Was I scared of romantic relationships now? Was it fear of getting hurt again? Was it anxiety of losing my freedom? Panic to become enmeshed with someone? Was falling in love synonymous now with forgetting who I was? Did I even know who I was in past relationships? Will I end up alone, unable to ever form deep bonds again? Would I be running and running year after year, banishing every chance of romantic love from my life without ever settling down? Was that even bad? I love my life, I have grown to love myself more and more and more. Was it so bad to be alone in the first place?

Maybe I was destined to be a wise and old spinster, knowledgeable in a commune with her herbs and aura medicine- does not sound too bad to me.

Why was I having trouble breathing when I feel emotions rising up, formed because of a deep connection with a potential male partner?


Then Teal Swan’s wisdom came up in my feed. And suddenly something clicked.

This was it. My longterm obsession with independency caused my body to overreact to a connection to a guy I just met.

I mean, there literally was no doubt that neither he nor I were in a state of mind to be in a relationship, we both trusted each other to tell us as much. We liked each other, I could have just let things flow, surrender, see whatever would have happened.

Si es atal es atal.

And yet, I panicked over it. And I saw it fit to break contact, withdraw from the experience.

That wasn’t me, it did not feel like me.

It did feel alien.

I am the one saying yes to the experience. I am the one knowing that I meet people for a reason, that there is synchronicity in this universe. A certainty about connection being the key to unlock unlimited personal growth and self development, that is what lies within my soul.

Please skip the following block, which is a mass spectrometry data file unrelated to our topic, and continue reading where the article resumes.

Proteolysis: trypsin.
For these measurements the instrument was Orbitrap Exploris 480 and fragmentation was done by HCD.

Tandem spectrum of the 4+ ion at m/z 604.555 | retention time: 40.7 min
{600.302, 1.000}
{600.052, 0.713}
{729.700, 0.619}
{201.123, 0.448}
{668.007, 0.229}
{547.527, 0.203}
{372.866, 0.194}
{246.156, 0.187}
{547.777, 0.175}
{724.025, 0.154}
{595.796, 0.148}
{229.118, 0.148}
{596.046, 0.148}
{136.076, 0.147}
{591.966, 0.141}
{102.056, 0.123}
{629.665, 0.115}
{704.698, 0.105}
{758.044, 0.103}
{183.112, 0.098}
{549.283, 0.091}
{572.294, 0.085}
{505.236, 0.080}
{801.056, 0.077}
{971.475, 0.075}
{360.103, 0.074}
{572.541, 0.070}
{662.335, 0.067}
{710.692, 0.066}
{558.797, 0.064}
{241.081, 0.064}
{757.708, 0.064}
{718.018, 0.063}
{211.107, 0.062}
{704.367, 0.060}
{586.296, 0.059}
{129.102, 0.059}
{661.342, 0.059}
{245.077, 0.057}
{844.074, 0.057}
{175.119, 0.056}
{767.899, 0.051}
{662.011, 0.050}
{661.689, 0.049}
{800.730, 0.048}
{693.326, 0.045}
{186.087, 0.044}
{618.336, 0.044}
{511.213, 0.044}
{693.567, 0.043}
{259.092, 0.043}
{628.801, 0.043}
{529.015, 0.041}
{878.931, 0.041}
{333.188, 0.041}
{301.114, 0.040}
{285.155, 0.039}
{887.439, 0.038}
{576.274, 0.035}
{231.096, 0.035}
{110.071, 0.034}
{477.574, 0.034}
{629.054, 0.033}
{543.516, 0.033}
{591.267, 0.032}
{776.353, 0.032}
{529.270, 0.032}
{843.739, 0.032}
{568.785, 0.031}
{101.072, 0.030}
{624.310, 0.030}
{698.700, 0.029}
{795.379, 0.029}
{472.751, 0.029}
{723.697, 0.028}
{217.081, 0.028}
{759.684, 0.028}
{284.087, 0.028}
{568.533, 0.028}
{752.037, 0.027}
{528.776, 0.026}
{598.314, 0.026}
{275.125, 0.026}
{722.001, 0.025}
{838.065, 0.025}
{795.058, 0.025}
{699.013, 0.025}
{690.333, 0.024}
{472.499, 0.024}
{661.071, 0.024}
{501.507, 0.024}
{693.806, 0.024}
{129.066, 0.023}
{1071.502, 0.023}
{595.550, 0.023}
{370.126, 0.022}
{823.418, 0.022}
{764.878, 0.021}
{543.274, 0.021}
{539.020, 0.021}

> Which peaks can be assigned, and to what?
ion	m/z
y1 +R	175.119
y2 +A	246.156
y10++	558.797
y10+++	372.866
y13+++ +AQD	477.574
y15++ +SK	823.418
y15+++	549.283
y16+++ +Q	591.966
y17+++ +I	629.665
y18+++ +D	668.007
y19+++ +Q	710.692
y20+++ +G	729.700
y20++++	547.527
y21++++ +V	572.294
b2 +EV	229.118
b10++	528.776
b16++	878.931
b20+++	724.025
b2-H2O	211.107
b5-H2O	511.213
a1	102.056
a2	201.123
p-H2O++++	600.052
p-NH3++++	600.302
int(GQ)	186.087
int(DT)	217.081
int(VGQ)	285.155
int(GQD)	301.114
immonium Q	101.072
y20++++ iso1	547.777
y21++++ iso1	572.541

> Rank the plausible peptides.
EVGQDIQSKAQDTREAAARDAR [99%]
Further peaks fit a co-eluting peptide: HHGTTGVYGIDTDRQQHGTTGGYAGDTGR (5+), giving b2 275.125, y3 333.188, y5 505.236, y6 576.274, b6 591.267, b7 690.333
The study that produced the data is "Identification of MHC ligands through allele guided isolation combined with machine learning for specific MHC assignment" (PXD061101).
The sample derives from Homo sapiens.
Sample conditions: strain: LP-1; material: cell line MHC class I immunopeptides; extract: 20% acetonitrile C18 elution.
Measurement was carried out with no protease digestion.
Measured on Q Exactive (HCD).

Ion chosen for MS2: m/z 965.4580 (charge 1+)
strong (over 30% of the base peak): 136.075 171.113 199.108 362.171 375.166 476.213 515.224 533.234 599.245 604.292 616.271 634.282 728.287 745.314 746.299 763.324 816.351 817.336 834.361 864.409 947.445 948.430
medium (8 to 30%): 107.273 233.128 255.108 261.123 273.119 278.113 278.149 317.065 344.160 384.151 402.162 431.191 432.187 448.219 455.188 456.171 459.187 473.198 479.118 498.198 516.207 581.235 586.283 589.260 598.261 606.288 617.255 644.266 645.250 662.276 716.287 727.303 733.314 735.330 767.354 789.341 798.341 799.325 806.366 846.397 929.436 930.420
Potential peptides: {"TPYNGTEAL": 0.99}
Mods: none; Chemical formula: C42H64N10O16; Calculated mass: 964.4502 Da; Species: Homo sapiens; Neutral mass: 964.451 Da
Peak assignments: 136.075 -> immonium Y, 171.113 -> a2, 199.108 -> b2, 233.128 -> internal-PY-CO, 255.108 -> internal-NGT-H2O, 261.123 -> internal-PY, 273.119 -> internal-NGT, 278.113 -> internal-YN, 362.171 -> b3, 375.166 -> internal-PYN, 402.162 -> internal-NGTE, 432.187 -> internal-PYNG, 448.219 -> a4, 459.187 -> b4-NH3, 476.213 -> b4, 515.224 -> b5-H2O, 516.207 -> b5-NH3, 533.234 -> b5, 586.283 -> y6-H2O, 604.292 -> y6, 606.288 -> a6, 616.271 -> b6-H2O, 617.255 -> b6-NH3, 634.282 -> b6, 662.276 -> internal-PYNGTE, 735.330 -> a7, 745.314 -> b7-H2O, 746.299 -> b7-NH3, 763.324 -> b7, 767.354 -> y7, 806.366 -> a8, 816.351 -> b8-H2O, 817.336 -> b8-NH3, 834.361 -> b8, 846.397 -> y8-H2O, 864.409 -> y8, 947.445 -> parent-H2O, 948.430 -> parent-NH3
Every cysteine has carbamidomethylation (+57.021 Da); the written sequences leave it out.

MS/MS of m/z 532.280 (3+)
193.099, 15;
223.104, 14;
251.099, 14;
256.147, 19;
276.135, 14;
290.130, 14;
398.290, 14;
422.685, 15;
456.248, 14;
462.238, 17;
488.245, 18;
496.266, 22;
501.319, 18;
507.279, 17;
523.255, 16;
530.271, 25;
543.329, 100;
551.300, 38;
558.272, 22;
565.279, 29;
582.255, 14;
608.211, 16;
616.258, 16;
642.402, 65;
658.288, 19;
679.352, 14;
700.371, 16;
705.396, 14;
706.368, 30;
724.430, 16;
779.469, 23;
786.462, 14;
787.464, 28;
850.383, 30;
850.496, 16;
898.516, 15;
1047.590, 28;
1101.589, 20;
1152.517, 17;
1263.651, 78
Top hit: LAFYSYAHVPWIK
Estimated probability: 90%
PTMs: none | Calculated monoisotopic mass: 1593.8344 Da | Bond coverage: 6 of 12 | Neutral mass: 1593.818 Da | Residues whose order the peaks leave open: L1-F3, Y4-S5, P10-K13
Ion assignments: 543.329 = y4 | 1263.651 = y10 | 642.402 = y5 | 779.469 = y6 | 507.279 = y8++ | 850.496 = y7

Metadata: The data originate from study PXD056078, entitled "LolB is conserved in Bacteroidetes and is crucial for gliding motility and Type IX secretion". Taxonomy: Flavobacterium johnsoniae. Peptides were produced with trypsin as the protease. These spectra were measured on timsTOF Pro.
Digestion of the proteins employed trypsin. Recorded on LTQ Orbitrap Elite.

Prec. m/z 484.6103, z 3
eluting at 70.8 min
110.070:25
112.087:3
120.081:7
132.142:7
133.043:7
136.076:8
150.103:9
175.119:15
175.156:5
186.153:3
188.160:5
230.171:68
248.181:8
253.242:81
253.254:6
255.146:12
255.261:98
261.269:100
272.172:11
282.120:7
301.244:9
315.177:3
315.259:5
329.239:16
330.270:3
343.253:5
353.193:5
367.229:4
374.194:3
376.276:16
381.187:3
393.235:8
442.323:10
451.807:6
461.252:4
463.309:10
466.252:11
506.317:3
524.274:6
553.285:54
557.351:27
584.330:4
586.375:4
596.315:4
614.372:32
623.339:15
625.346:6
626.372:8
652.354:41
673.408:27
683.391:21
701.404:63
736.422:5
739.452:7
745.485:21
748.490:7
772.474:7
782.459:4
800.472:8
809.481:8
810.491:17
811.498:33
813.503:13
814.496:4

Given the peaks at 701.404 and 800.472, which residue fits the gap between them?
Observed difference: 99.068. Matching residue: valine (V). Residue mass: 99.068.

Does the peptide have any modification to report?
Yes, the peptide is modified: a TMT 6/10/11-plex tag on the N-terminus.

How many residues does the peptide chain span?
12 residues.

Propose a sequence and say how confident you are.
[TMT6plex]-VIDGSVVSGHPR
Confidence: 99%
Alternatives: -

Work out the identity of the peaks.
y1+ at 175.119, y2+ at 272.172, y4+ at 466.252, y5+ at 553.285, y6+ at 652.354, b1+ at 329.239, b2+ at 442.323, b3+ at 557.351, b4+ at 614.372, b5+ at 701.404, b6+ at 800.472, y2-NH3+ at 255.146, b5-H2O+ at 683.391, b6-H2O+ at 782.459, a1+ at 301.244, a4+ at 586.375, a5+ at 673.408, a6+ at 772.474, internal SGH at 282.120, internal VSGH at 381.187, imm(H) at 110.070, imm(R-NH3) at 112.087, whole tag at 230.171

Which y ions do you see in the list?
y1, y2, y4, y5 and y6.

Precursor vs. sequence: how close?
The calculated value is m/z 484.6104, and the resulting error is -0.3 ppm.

That is me.

Not that freaked out girl shying away from the intensity of her own feelings, denying a chance for growth and… if meant to be, maybe even love.

Then again, now that I write this and the week has passed, I also realise that I am too hard on myself again. For what is this blogpost else than a perfect example of taking what life throws into your lap and letting the experience become a valuable life lesson for personal growth?!

Maybe it was not about the guy in the first place.

Maybe it was not about Teal Swan’s wisdom.

Maybe it was about me realising that I, all of us really, all along, find ourselves within the totality of an interwoven, never ending, energetic fabric of connection and interchanging lives.

Thus independency becomes an illusion.

And is therefore not inherently bad at all.

It is imperative and necessary and good.


With that said, my beloved souls, thank you for your ongoing support. I feel blessed and I feel grateful for you all.

From my heart to yours, love and light, to all of you.


Nadine